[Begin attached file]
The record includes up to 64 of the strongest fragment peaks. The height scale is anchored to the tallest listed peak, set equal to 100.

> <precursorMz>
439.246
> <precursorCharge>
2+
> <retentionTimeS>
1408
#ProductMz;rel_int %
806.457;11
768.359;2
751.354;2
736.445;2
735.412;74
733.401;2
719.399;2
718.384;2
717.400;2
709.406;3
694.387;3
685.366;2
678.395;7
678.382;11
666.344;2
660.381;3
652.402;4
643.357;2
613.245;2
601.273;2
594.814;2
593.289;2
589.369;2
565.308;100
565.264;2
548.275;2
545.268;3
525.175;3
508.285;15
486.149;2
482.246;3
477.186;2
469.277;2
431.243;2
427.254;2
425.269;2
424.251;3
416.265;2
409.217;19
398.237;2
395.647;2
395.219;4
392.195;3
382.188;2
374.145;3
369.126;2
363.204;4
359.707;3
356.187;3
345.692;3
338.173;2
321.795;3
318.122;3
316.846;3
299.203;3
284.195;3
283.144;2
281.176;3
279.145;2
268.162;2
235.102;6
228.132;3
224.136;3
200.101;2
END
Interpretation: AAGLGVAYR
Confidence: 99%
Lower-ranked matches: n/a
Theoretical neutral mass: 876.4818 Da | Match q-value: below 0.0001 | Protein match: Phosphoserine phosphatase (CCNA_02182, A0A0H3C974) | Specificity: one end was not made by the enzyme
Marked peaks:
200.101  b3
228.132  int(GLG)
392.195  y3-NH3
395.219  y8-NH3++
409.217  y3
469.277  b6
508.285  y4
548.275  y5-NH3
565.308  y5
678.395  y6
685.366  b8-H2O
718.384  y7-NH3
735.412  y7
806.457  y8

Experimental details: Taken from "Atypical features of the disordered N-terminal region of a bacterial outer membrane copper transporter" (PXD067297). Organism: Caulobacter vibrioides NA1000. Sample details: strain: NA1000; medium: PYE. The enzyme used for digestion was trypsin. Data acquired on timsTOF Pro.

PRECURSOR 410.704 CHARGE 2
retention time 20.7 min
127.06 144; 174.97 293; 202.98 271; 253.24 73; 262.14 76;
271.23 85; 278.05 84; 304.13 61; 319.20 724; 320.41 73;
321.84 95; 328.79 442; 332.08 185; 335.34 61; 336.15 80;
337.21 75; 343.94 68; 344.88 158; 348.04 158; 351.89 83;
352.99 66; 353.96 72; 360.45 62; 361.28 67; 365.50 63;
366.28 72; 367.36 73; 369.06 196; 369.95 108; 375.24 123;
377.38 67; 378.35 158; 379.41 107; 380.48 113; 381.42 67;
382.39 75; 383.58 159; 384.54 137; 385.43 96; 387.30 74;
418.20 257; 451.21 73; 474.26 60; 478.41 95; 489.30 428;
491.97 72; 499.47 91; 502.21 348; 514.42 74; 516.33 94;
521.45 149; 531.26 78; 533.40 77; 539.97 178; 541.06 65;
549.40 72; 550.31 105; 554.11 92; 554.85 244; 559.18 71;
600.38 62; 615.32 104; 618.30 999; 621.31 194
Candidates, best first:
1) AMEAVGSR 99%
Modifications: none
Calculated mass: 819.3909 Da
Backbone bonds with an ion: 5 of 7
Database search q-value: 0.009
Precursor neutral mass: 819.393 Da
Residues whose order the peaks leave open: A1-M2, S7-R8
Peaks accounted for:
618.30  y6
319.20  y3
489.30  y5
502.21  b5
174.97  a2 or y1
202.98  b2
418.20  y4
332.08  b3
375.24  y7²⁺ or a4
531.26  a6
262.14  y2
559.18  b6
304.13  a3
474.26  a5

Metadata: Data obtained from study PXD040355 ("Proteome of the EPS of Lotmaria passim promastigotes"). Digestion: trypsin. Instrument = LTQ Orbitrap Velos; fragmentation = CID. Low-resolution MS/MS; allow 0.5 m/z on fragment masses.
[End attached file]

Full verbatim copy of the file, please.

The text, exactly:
The record includes up to 64 of the strongest fragment peaks. The height scale is anchored to the tallest listed peak, set equal to 100.

> <precursorMz>
439.246
> <precursorCharge>
2+
> <retentionTimeS>
1408
#ProductMz;rel_int %
806.457;11
768.359;2
751.354;2
736.445;2
735.412;74
733.401;2
719.399;2
718.384;2
717.400;2
709.406;3
694.387;3
685.366;2
678.395;7
678.382;11
666.344;2
660.381;3
652.402;4
643.357;2
613.245;2
601.273;2
594.814;2
593.289;2
589.369;2
565.308;100
565.264;2
548.275;2
545.268;3
525.175;3
508.285;15
486.149;2
482.246;3
477.186;2
469.277;2
431.243;2
427.254;2
425.269;2
424.251;3
416.265;2
409.217;19
398.237;2
395.647;2
395.219;4
392.195;3
382.188;2
374.145;3
369.126;2
363.204;4
359.707;3
356.187;3
345.692;3
338.173;2
321.795;3
318.122;3
316.846;3
299.203;3
284.195;3
283.144;2
281.176;3
279.145;2
268.162;2
235.102;6
228.132;3
224.136;3
200.101;2
END
Interpretation: AAGLGVAYR
Confidence: 99%
Lower-ranked matches: n/a
Theoretical neutral mass: 876.4818 Da | Match q-value: below 0.0001 | Protein match: Phosphoserine phosphatase (CCNA_02182, A0A0H3C974) | Specificity: one end was not made by the enzyme
Marked peaks:
200.101  b3
228.132  int(GLG)
392.195  y3-NH3
395.219  y8-NH3++
409.217  y3
469.277  b6
508.285  y4
548.275  y5-NH3
565.308  y5
678.395  y6
685.366  b8-H2O
718.384  y7-NH3
735.412  y7
806.457  y8

Experimental details: Taken from "Atypical features of the disordered N-terminal region of a bacterial outer membrane copper transporter" (PXD067297). Organism: Caulobacter vibrioides NA1000. Sample details: strain: NA1000; medium: PYE. The enzyme used for digestion was trypsin. Data acquired on timsTOF Pro.

PRECURSOR 410.704 CHARGE 2
retention time 20.7 min
127.06 144; 174.97 293; 202.98 271; 253.24 73; 262.14 76;
271.23 85; 278.05 84; 304.13 61; 319.20 724; 320.41 73;
321.84 95; 328.79 442; 332.08 185; 335.34 61; 336.15 80;
337.21 75; 343.94 68; 344.88 158; 348.04 158; 351.89 83;
352.99 66; 353.96 72; 360.45 62; 361.28 67; 365.50 63;
366.28 72; 367.36 73; 369.06 196; 369.95 108; 375.24 123;
377.38 67; 378.35 158; 379.41 107; 380.48 113; 381.42 67;
382.39 75; 383.58 159; 384.54 137; 385.43 96; 387.30 74;
418.20 257; 451.21 73; 474.26 60; 478.41 95; 489.30 428;
491.97 72; 499.47 91; 502.21 348; 514.42 74; 516.33 94;
521.45 149; 531.26 78; 533.40 77; 539.97 178; 541.06 65;
549.40 72; 550.31 105; 554.11 92; 554.85 244; 559.18 71;
600.38 62; 615.32 104; 618.30 999; 621.31 194
Candidates, best first:
1) AMEAVGSR 99%
Modifications: none
Calculated mass: 819.3909 Da
Backbone bonds with an ion: 5 of 7
Database search q-value: 0.009
Precursor neutral mass: 819.393 Da
Residues whose order the peaks leave open: A1-M2, S7-R8
Peaks accounted for:
618.30  y6
319.20  y3
489.30  y5
502.21  b5
174.97  a2 or y1
202.98  b2
418.20  y4
332.08  b3
375.24  y7²⁺ or a4
531.26  a6
262.14  y2
559.18  b6
304.13  a3
474.26  a5

Metadata: Data obtained from study PXD040355 ("Proteome of the EPS of Lotmaria passim promastigotes"). Digestion: trypsin. Instrument = LTQ Orbitrap Velos; fragmentation = CID. Low-resolution MS/MS; allow 0.5 m/z on fragment masses.